When you next shop around for a new car, the chances are you will not buy a Karenjy. For a start, only a dozen are built each year, by hand, on the Indian Ocean island of Madagascar and none are exported outside the impoverished nation.
They don’t come with electric windows, airbags, sat nav, or other conveniences long considered standard.
And in terms of looks, their long sloping front and boxy hindquarters may be something of an acquired taste.
All this has meant that since Karenjy was founded by the state in 1984, the island’s only car manufacturer has been thoroughly pummelled by foreign competition on its home turf.
“Everything is based on design and the previous Karenjys looked very bulky,” said Nantenaina Andrianaivoson, a young Malagasy father who drives a Peugeot 307.
“There was plenty of room for improvement.”
Even a Papal endorsement from John Paul II, who cruised around the central city of Fianarantsoa on a custom built Karenjy “Papamobile” during a 1989 visit, was not enough to save the firm.
In 1993, Karenjy – which means ‘a stroll’ in Malagasy – was placed under administration and the government simply abandoned it, spelling a slow walk to death.
The factory became dilapidated, its shop floor surrendered to vegetation that grows quickly in the hot sun on this island.
Building materials were unusable, but a few tools and a spare car remained.
In 2008, French-Malagasy company Le Relais bought the carcass of the firm hoping to turn it around.
But after a year-long refurbishment, a coup plunged the country into a deep political and economic crisis which brought punishing international sanctions.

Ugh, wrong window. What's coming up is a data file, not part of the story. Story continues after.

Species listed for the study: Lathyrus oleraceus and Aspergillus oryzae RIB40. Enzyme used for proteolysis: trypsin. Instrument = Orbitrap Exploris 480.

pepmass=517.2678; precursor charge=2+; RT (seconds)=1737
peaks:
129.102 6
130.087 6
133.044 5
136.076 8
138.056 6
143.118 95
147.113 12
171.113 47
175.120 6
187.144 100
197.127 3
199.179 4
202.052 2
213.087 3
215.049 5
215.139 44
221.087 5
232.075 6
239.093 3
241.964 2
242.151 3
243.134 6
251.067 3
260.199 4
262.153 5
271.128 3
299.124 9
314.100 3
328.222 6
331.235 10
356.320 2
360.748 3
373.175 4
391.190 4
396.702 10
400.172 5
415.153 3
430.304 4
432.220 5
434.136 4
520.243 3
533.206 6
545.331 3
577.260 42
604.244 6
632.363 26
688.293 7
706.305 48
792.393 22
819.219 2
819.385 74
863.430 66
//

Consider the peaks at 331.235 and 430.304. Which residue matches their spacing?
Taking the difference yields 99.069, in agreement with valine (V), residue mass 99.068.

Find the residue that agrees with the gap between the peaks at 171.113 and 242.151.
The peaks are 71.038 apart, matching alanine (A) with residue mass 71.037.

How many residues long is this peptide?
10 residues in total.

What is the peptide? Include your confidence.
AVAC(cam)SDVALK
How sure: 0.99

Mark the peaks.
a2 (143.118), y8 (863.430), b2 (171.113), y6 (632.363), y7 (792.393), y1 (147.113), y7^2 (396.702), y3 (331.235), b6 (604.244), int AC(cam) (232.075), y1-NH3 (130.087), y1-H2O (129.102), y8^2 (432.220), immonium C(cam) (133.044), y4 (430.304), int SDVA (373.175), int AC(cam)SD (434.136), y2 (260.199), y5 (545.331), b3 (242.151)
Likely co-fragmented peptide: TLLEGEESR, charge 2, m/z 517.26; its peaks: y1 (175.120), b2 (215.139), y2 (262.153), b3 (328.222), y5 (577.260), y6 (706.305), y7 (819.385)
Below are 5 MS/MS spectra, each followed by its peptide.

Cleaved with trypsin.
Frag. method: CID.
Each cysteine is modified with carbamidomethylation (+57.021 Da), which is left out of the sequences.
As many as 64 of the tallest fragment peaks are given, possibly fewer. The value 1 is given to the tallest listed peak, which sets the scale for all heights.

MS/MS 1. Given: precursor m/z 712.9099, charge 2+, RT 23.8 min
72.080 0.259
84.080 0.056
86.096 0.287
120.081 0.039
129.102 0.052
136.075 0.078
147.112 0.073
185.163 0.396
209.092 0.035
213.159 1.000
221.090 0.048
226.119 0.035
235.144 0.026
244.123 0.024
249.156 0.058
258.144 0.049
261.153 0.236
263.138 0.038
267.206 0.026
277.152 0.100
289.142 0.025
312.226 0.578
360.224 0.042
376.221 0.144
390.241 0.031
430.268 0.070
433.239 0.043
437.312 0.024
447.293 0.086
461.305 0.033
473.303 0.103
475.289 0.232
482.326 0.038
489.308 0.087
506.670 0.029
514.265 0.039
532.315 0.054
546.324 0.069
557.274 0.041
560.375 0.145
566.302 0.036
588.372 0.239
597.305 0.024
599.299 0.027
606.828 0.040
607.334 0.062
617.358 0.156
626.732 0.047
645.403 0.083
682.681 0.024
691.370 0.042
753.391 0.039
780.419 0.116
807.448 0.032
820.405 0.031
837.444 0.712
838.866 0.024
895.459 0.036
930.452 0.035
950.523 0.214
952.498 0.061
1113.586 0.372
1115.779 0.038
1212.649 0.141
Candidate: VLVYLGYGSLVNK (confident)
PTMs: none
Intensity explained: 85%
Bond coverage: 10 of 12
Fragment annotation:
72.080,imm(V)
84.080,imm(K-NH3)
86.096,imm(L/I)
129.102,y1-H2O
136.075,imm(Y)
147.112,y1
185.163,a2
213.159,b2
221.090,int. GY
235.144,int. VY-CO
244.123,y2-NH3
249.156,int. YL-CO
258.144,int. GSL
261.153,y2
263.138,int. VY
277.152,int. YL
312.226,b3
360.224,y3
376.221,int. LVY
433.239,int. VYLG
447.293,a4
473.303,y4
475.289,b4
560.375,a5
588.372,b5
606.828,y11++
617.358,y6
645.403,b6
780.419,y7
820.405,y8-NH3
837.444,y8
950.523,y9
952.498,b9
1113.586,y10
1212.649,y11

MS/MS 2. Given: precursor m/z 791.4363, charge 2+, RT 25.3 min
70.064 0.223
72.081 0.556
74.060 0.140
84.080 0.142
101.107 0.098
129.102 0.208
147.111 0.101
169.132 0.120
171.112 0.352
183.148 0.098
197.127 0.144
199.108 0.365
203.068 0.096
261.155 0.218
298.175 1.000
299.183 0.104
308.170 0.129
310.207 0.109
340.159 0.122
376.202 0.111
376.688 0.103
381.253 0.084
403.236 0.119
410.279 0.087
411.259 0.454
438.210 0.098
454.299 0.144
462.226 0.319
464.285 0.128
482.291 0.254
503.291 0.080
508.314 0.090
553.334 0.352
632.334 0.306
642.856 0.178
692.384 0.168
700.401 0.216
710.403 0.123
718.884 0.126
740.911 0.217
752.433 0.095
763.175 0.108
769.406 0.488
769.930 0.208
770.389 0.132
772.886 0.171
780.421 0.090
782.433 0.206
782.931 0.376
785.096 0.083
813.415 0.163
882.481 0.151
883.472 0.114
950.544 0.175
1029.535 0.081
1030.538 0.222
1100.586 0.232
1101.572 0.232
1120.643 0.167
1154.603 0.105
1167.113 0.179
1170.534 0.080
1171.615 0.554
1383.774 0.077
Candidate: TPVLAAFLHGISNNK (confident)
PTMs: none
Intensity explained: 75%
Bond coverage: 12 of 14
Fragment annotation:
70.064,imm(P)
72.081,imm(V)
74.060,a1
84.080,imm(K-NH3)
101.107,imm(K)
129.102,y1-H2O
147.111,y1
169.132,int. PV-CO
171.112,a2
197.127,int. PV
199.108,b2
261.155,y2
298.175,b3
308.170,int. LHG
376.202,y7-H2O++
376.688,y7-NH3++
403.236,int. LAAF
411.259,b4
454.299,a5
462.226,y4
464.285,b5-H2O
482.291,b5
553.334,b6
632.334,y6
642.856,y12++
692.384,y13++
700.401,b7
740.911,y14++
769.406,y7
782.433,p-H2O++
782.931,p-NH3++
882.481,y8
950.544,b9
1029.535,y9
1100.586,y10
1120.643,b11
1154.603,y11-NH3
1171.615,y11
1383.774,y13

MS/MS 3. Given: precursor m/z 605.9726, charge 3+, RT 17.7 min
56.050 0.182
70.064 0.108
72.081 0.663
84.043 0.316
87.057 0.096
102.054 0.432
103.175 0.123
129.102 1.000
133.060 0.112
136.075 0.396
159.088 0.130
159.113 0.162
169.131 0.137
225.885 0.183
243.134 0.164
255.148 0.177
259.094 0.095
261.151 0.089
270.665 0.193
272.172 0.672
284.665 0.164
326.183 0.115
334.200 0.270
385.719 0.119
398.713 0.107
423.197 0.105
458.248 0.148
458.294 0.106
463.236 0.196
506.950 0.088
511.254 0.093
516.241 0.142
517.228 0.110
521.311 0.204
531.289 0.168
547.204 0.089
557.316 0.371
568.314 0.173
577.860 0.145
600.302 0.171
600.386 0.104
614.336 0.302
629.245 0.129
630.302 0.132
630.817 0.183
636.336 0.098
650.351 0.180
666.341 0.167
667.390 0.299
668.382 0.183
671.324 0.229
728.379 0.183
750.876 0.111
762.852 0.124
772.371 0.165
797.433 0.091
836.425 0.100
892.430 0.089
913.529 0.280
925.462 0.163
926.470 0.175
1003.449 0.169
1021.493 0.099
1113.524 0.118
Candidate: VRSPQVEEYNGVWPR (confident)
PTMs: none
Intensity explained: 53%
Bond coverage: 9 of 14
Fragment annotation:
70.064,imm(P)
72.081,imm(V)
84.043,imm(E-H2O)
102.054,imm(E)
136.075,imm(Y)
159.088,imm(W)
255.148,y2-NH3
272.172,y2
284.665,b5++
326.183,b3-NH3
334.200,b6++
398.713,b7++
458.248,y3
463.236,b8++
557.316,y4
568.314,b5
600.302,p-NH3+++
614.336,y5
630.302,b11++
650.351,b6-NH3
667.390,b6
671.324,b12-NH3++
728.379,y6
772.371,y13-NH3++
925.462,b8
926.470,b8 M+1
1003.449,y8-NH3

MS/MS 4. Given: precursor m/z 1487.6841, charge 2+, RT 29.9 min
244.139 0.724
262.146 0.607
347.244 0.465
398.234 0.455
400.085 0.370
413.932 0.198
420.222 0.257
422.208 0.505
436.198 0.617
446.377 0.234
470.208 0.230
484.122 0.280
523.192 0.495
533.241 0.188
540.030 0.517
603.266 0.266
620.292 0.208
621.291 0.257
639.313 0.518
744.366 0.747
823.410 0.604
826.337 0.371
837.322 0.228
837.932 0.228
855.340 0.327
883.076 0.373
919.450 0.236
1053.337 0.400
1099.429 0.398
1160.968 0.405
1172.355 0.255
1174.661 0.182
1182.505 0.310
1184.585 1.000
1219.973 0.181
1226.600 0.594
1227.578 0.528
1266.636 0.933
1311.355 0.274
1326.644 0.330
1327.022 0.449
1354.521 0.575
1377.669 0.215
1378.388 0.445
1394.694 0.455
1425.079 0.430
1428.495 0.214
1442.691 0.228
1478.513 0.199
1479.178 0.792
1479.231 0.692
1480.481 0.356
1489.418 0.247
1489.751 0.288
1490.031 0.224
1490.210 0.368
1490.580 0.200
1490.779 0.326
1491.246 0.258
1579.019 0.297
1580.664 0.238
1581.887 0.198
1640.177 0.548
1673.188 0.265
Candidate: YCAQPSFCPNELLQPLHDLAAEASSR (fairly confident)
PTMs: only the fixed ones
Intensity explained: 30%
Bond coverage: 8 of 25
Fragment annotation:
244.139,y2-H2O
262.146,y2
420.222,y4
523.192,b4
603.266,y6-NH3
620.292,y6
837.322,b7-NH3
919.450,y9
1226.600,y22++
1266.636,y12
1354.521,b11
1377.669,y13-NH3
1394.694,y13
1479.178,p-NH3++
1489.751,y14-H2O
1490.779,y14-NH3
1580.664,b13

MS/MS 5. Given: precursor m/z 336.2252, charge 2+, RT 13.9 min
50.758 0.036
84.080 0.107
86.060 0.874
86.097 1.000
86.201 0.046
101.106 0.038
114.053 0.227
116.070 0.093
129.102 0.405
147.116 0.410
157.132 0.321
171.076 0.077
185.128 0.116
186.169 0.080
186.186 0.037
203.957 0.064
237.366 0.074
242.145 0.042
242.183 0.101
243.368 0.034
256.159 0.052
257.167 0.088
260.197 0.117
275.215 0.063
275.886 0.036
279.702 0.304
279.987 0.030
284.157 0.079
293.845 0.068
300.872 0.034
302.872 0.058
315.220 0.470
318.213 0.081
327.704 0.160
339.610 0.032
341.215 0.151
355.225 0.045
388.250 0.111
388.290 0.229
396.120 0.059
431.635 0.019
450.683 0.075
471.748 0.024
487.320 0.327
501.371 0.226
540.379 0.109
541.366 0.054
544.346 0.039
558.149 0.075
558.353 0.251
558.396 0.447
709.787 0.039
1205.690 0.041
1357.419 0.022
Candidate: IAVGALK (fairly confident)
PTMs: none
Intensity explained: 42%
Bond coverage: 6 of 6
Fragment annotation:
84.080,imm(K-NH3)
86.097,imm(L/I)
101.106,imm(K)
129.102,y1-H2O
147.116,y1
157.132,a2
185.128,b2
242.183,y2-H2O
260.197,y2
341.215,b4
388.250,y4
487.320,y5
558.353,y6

The resultant strife cost Madagascar — already one of the world’s poorest countries — $8 billion and tens of thousands of jobs, according to World Bank estimates. Not an ideal market in which to sell cars.
But now, according to Le Relais’s Luc Ronssin, “Karenjy is rising from the ashes after a 15 year coma.”
In mid-August Karenjy unveiled its latest model, the Mazana 2, along with plans to increase production around twentyfold to 200 units a year by 2017.
Hopes are pinned on the new Mazana – meaning strong in Malagasy – which will hit the market in 2015 and is a low maintenance 4×4 designed for the island’s rugged terrain.
It bears a passing resemblance to a Hummer but makers say it will also suit the wallet of impoverished Malagasy consumers.
The company’s optimism about the market has been spurred on by the 2013 election, which
But Karenjy is not just aiming to make a quick buck, it also wants to be socially responsible. Owners have so far resisted bringing robots to the factory floor, there is no production line and work is done by hand by 70 specialised workers.
“Le Relais has a specific approach to business: making money is not a problem, the question is what to do with it to create real social development,” said Ronssin.
On an island that has felt the full force of globalisation, that is a message that resonates with the patriotic Malagasy.
Resident Patrick Fananontsoa drives a Mazana 1 originally bought by his brother.
“My brother wanted to buy a Mazana 1, because he was fed up with all the Chinese cars,” said Fananontsoa, “it was a question of patriotism.
“It was also a little cheaper and efficient with decent petrol consumption. The design may be a bit rustic, but lots of people like it.”